Fix Inverted Peaks Plugin

Hi all,

Further to this thread:

here is a plugin normally meant to fix inverted peaks in audio recordings, which can then be subsequently
processed with another plugin that ships with Audacity, called Clipfix.

The plugin is mostly based on Steve’s Updated Clipfix plugin. I added a slider to allow the tuning
of the max sample level difference, and a DC removal filter plus an antialiasing filter.
They can both (or individually) be de-activated, which is recommended for “normal” use.

Normal use:

The plugin would be used on audio that has inverted peaks due to clipping/crushing.
The single control slider (“Sample Max Delta”) can be left at the default of 0.5 for most applications.
For extreme cases, it may be worthwhile experimenting with different settings.
Best to de-activate both filters.

Other Uses:

It can also be applied to isolated drum tracks (and even electric guitars).
In this case, experiment with the “Sample Max Delta” slider for best effect.
Depending on it’s setting, it adds a bit of distortion which can make drums sound punchier (and more crunchy)
and when layered with the original drums, adds some body.

Same goes for electric guitars, a setting of around 0.1 - 0.3, tends to make the guitar sound a bit “brighter”.

For this kind of use, best to activate both filters.
Screen Shot 2021-10-08 at 9.50.15 PM.png
The Nyquist plugin (version 3), is attached below, for the updated version 4, scroll down the page.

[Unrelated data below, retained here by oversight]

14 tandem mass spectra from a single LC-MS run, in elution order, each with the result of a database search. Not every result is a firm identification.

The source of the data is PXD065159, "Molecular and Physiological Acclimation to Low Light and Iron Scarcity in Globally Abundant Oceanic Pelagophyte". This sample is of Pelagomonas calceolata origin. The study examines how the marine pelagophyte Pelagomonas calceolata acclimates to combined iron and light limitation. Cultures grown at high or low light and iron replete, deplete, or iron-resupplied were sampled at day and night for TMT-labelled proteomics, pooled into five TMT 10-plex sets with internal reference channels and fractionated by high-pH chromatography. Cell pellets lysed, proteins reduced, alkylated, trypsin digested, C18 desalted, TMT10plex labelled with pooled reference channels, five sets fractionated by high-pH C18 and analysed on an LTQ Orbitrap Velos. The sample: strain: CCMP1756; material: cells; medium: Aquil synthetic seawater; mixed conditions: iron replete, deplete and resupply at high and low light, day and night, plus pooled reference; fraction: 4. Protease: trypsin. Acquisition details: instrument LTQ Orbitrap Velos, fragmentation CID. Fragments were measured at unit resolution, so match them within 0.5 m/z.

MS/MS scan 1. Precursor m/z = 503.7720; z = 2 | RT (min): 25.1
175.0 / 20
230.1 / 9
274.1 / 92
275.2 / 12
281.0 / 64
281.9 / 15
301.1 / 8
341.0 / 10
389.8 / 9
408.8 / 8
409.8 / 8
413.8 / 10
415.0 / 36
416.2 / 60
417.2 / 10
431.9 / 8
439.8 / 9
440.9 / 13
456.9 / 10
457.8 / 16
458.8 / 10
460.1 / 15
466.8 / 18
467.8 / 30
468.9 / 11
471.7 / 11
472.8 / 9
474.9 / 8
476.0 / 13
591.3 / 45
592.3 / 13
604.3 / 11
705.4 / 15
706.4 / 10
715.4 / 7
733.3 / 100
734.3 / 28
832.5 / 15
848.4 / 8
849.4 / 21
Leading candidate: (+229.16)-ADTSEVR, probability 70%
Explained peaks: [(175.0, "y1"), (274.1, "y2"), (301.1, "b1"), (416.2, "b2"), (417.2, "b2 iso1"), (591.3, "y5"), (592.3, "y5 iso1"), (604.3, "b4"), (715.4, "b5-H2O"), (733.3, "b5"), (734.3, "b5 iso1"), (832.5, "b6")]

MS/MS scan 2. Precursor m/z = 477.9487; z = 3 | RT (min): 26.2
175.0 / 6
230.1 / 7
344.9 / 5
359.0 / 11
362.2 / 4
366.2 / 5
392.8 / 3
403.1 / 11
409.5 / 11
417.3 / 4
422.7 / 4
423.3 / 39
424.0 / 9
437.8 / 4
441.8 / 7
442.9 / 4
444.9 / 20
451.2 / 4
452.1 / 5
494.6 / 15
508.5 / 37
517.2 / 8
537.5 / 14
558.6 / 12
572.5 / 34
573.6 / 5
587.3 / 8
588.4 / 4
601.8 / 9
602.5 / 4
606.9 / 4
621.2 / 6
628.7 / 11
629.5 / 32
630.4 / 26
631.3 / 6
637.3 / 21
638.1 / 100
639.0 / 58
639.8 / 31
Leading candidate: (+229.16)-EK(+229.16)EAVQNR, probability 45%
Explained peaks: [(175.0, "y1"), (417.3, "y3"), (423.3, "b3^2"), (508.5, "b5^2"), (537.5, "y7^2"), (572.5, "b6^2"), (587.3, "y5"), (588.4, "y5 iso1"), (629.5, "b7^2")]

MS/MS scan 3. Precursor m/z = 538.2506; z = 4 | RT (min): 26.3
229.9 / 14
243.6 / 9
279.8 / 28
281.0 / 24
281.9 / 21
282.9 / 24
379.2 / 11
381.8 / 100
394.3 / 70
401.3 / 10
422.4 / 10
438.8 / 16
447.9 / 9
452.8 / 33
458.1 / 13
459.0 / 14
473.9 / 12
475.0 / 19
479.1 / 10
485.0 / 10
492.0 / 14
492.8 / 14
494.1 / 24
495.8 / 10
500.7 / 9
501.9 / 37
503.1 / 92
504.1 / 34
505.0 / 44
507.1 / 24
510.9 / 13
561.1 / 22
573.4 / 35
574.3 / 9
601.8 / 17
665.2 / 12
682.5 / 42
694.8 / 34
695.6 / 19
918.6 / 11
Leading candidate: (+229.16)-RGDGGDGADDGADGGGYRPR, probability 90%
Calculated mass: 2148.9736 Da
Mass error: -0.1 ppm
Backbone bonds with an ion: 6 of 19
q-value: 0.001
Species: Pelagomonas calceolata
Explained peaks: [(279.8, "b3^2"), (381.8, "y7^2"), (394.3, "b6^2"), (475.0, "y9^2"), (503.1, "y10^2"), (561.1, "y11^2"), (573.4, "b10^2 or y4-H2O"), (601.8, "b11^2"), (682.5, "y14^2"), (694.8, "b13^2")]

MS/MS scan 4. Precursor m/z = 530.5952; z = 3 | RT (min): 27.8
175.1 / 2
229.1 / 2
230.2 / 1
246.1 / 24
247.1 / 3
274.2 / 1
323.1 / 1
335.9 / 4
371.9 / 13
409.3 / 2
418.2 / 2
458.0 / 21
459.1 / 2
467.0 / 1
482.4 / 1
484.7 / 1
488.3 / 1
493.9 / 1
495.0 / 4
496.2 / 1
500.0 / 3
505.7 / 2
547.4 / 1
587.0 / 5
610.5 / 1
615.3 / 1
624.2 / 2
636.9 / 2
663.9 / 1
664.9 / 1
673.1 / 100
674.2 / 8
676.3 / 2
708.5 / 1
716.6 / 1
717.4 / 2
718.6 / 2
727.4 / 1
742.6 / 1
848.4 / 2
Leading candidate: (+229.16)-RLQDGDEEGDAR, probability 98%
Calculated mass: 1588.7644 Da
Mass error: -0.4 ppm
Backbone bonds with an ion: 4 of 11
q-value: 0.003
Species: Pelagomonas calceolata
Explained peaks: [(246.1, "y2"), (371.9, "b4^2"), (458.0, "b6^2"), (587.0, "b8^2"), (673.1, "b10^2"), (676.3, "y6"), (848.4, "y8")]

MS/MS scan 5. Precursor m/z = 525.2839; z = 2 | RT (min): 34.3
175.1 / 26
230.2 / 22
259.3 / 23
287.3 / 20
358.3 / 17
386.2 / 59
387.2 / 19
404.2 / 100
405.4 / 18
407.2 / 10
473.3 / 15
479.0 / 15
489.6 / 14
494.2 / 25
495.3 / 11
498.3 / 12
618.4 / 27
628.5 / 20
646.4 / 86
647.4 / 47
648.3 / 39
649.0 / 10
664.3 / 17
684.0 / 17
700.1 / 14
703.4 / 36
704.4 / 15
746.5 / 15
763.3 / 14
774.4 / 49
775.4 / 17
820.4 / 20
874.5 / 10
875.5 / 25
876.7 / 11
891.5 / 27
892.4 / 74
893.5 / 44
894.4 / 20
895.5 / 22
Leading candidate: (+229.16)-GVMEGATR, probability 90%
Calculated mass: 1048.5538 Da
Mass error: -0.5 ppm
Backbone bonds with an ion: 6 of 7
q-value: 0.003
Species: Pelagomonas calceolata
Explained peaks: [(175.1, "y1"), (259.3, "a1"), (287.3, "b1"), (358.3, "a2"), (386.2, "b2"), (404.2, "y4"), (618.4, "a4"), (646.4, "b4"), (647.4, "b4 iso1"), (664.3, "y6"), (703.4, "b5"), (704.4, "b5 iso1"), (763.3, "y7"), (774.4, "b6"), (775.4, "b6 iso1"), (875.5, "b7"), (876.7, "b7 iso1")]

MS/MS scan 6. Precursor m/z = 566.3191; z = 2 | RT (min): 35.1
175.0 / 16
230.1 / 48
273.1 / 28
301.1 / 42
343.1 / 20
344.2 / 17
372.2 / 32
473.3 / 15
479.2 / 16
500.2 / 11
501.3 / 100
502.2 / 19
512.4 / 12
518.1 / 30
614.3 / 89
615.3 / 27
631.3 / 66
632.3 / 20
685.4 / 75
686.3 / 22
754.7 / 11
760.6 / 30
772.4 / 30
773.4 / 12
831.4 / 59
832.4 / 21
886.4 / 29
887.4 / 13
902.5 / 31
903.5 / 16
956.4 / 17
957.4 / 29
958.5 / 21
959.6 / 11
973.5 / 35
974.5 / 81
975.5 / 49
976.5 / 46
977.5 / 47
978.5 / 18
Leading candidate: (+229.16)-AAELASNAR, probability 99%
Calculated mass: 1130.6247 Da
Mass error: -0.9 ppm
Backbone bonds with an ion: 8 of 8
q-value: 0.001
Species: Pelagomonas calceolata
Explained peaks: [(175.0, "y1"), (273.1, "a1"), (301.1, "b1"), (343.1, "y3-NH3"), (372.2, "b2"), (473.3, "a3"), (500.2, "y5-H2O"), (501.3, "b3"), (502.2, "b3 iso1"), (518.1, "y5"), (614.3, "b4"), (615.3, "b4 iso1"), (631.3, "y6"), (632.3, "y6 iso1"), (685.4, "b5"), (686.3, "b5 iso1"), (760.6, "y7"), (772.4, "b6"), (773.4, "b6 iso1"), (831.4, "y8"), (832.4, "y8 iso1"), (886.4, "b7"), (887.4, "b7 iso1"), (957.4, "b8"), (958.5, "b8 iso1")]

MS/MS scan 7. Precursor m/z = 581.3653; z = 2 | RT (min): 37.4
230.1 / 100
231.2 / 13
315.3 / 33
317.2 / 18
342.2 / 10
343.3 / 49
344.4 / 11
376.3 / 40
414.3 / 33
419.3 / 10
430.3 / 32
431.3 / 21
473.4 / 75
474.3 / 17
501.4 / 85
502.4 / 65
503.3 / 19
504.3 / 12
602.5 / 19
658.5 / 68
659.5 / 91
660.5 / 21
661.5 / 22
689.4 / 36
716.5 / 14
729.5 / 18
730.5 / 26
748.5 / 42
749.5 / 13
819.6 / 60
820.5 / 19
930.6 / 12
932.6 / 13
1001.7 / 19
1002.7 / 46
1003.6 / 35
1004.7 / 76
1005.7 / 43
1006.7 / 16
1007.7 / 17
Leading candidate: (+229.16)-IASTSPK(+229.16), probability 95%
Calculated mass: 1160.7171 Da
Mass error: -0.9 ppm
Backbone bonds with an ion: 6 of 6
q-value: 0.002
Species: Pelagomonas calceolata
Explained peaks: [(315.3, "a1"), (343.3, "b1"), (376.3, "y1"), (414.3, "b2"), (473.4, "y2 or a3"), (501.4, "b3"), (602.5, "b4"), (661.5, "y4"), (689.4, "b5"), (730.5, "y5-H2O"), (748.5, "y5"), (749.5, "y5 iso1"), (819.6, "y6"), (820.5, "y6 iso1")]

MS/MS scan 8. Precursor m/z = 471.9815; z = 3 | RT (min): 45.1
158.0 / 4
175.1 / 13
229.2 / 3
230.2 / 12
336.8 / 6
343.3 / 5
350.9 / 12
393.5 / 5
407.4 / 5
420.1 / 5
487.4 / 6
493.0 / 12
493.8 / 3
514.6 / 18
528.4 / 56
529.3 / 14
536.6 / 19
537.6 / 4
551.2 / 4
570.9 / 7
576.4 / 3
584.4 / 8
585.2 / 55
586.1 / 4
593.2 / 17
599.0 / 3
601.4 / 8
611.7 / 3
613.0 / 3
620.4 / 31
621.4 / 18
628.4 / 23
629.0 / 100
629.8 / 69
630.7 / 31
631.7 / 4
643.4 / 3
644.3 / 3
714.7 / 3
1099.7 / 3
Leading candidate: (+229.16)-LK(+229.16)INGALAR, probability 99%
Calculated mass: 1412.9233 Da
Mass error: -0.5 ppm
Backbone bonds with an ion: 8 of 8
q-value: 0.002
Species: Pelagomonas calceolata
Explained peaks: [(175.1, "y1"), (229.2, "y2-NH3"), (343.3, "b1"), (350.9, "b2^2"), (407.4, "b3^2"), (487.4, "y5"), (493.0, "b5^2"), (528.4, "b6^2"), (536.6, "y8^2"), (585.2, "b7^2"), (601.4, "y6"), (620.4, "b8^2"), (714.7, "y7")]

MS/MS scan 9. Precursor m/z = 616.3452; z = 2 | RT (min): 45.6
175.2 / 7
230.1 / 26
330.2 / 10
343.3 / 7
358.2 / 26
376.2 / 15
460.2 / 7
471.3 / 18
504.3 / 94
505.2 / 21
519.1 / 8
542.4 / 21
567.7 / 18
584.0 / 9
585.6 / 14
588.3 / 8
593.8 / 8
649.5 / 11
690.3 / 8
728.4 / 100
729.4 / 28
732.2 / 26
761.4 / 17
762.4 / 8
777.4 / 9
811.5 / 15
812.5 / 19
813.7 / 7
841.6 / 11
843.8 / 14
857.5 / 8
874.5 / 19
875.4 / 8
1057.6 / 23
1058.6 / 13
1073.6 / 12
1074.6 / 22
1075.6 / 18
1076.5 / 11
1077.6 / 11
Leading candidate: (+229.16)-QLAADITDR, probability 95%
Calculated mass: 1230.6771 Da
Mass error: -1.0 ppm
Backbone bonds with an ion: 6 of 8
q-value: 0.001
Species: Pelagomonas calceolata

For even older versions and how they came to be, please see the original thread, link at the top.

If you are unsure on how to install/use Nyquist plugins, please see Installing Nyquist Plug-ins

Feedback about your experiences and novel uses of this plugin are welcome.
Fix-Inverted-Peaks.ny (1.97 KB)

Congratulations. It does what it says :slight_smile:

A few points about the code:


This header is now obsolete and ignored by Audacity (See:
Better to remove “;info” and just use a “;” as a normal code comment.

;maxlen 100000000

While this does prevent crashing if too much audio is selected, it’s not very user friendly as it just truncates the output without telling the user why or what has happened. It’s up to you as the plug-in developer to decide how you want to handle this, but it might be more user friendly to display an error message. For example, in the COND at the end, you could do something like:

(setf max-len 100000000)
(cond ((> len max-len) (print "Error.\nSelection too long"))
      ((and (= dcf 1) (= antialias 1))

or, a bit more informative:

(setf max-len 100000000)
(cond ((> len max-len)
        (setf *float-format* "%.3f")
        (let* ((secs (/ max-len *sound-srate*))
               (mins (truncate (/ secs 60))))
          (format nil "Error.\nSelection must be less than ~a mins ~a seconds."
                  mins (- secs (* 60 mins)))))
      ((and (= dcf 1) (= antialias 1))

Steve wrote:

Congratulations. It does what it says > :slight_smile:

Thank you Steve but you deserve the majority of the credit, as it’s mostly based on your code.
I just added some “fluff” around it.

Better to remove “;info” and just use a “;” as a normal code comment.

No problem, but will it keep compatibility with older versions that may still support it?
Although the plugin is based on version 4 of Nyquist syntax so I guess supporting older versions is out the window anyway.

While this does prevent crashing if too much audio is selected, it’s not very user friendly as it just truncates the output without telling the user why or what has happened.